Pedals and Poodles in the French Concession

Bicycles were introduced to China by Shanghai’s original expat community in the late 19th century. Many of whom, and not just the French, lived in the French Concession.

The French Concession is made for cycling.

Its gently curving boulevards are shaded by a panoply of plane trees that keep the streets considerably cooler than other parts of town.

True, the traffic is still the typical chaotic Shanghai mix of bicycle rickshaws, motorized rickshaws, hand carts, scooters, ebikes, motorbikes, cars, vans, trucks, buses and super capacitor buses.

But the French Concession’s quiet alleys and laneways yield unexpected retail treasures and culinary delights, nestled among secluded courtyards and gardens.

You’ll still find lots of expats riding bikes in the French Concession.

You’ll also find lots of Chinese riding bikes.

But by and large the Chinese riders will either be western educated, or from the poorer end of society.

Unlike the expats who associate riding bikes with fun, fitness and environmental awareness; the Chinese associate them with poverty and the bad old days.

When if you owned a bike, you were lucky and if didn’t--you were walking.

There’s a great Shanghai cycling website  it’s so popular that in 2011 they launched a magazine called 48 x 15.

Tellingly both are exclusively available in English.

Because bikes just don’t have the same cool factor, for upwardly mobile Chinese, as they do for expats.

Little wonder when for the fanatically upwardly mobile, a VW that’s made in China doesn’t have the same cachet as a VW import.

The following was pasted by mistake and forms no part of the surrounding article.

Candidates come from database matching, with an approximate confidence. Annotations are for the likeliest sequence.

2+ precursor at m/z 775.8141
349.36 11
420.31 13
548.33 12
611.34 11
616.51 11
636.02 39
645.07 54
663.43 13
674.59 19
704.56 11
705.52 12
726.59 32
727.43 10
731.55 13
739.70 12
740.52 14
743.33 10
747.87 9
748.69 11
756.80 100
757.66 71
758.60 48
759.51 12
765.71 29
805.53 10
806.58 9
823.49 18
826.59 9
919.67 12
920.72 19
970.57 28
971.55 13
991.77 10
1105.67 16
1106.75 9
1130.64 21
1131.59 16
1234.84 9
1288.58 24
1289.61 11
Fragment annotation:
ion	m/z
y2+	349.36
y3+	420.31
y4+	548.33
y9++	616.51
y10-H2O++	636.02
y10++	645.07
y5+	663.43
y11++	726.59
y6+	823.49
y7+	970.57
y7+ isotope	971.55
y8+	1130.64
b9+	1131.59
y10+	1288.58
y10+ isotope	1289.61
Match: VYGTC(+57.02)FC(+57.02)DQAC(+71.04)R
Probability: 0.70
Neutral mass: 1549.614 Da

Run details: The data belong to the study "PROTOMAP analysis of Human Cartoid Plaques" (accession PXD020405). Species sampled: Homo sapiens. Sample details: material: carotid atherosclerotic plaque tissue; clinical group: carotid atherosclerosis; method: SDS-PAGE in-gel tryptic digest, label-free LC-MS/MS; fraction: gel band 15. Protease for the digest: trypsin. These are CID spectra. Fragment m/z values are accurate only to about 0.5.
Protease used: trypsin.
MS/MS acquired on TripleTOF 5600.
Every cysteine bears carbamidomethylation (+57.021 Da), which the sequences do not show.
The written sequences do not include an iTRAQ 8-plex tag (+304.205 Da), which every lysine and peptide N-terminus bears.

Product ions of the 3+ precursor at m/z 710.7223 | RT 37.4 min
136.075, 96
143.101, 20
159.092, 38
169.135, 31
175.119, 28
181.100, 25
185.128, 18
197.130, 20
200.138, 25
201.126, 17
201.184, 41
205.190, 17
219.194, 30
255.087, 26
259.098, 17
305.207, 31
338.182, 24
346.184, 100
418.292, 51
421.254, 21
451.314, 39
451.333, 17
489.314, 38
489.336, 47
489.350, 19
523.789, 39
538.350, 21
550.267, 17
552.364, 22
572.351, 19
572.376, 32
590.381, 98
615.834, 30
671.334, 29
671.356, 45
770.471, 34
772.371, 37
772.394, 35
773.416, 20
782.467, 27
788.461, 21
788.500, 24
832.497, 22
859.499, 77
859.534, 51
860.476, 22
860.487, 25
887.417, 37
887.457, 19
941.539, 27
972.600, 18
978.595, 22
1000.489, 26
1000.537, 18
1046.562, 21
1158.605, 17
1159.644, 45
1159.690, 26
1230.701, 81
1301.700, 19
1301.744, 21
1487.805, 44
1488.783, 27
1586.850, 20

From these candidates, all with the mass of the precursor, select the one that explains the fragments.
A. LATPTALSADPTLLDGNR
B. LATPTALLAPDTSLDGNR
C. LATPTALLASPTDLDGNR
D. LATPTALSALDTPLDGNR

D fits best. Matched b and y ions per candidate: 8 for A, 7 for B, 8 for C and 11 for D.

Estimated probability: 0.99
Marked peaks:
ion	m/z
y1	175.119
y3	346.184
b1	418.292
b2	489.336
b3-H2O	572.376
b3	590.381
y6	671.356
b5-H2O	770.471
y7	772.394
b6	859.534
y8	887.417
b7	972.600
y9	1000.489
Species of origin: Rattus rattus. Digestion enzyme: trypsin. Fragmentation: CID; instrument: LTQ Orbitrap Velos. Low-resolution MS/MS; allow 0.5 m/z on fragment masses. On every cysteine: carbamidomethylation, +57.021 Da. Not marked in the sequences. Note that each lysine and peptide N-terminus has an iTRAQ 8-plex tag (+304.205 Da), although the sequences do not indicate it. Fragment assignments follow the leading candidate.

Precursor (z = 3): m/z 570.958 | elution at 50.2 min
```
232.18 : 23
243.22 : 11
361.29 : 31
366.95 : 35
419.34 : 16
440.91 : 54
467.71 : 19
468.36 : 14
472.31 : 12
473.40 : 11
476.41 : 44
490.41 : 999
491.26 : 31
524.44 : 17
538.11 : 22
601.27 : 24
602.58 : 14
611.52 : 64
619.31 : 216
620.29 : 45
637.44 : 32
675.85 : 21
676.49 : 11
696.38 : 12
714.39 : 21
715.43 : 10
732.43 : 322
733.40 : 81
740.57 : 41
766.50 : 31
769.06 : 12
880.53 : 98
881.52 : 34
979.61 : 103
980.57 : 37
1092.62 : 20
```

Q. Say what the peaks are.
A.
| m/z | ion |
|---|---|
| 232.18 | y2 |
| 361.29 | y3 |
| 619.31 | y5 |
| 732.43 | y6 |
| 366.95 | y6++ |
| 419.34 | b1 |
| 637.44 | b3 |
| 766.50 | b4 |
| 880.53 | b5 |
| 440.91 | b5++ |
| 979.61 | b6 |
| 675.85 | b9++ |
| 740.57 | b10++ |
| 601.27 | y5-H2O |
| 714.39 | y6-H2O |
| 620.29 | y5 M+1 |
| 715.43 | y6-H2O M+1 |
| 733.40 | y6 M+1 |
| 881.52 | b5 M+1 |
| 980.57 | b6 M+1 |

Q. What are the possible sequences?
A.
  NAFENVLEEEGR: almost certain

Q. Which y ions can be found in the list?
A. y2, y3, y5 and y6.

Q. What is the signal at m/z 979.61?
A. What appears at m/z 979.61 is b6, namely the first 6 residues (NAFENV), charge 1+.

And of course a BMW or Lexus is infinitely preferable.

So a bike doesn’t stand a chance.

What scores upwardly mobile Shanghainese their cool points are dogs.

So in addition to bikes, the streets of the French Concession are swarming with cute little pooches.

Immaculately groomed Shih Tzus, Poodles, Puggles and Labradoodles predominate, but even the odd Bulldog may be spotted on occasion.

And eighty or ninety percent will be walked by Chinese as opposed to expats,

There’s a  proverb that says the Southern Chinese will eat anything on four legs, except a table.

With good reason, because there was a time when they needed to in order to survive.

Before a hundred years of economic growth exploded over a single generation, dogs were a handy source of food.

And of course in many parts of China they still are.

So for upwardly mobile Shanghainese living in the French Concession owning a dog confers status.

Because nothing says you’ve made it like not needing to eat one.

Cool it seems is elusive in any language.